Chinese Workers Make $8 Per iPad

Chinese workers who produce the iPad make only about $8 per unit, according to Korean Daily. That means, they make only 1.6 percent of the price of the cheapest iPad ($499) and substantially less from the most expensive one (which costs $829). In contrast, workers in Korea are paid about about $34 per unit among them, giving them 6.8 percent of the sales price. Apple has not responded to requests to comment, says Phil Muncaster on Channel Register.

In the wake of continued reports about dismal working conditions at Chinese factories operated by Foxconn, Apple has asked the Fair Labor Association (FLA) to audit Foxconn facilities in Shenzhen and Chengdu, China. After these audits are completed, Apple says that it will have the FLA review other of its production partners so that, in the end, some 90 percent of its products will have been inspected.

At an an investor conference on February 14, Apple CEO Tim Cook specifically said that “No one in our industry is doing more to improve working conditions than Apple.” He also spoke of child labor as “abhorrent” and said that such is “extremely rare” in the company’s supply chain.

Apple does seem to be responding to the reports about human rights abuses in its suppliers’ factories in the midst of more and more coverage about such issues. A recent CNN report about Foxconn workers included an interview with a “Miss Chen,” a young woman from rural China, who emphasizes the mind-dulling repetitive work of putting stickers on iPad screens:

“At Foxconn we have a saying, she says, women work like men and work like machines. A better way of putting it is that women work like men and men work like animals.”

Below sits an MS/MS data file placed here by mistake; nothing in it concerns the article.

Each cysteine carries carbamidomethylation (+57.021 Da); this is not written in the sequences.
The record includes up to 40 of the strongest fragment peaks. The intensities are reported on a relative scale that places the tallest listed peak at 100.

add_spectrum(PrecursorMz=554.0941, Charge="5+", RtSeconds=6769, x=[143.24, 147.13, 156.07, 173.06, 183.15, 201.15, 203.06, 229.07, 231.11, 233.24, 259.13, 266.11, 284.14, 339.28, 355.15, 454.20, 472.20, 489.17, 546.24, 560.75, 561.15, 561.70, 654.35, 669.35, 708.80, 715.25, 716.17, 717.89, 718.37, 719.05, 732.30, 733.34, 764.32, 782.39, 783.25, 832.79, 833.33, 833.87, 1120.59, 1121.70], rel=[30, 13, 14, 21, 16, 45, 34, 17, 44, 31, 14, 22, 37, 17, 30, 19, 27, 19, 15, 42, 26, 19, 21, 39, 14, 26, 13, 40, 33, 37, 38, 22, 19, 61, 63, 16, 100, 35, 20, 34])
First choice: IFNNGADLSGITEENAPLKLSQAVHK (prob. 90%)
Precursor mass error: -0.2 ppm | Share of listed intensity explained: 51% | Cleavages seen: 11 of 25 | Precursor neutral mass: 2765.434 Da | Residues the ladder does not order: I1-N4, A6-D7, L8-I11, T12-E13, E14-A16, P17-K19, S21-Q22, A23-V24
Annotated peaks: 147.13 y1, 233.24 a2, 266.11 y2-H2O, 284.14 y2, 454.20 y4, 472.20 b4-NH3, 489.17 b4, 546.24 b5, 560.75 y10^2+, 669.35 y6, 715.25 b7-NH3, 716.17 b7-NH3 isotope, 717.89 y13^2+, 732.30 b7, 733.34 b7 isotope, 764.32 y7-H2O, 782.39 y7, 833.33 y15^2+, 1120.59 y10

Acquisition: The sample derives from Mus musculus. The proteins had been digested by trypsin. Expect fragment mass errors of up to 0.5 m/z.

“It’s so boring, I can’t bear it anymore. Everyday was like: I get off from work, and I go to bed. I get up in the morning, and I go to work. It became my daily routine and I almost felt like I was some kind of animal.”

“Miss Chen” makes about 1300 RMB — about US$200 — a month, including overtime.

The iPad and Ethical Concerns

Like many — and like many parents of children with disabilities and with autism in particular — I have sung the praises of the iPad. Muncaster calls the device a “shiny toy” (and a “fondleslab”) and that is what the iPad is for many of us. For my teenage son Charlie, who’s moderately to severely autistic, the iPad has been a device that he can operate independently, so that, for the first time in his life, he can listen to the music and see the photos and videos he likes (Charlie doesn’t seem able to read, at least not yet) all on his own. Many parents have described how helpful numerous apps have been for the children with disabilities; for Charlie, the touchscreen technology of the iPad has on its own been the key. Some individuals with disabilities use iPads as augmentative communication devices; while the cost of an iPad is beyond the means of many families, other kinds of  communication devices are far more expensive.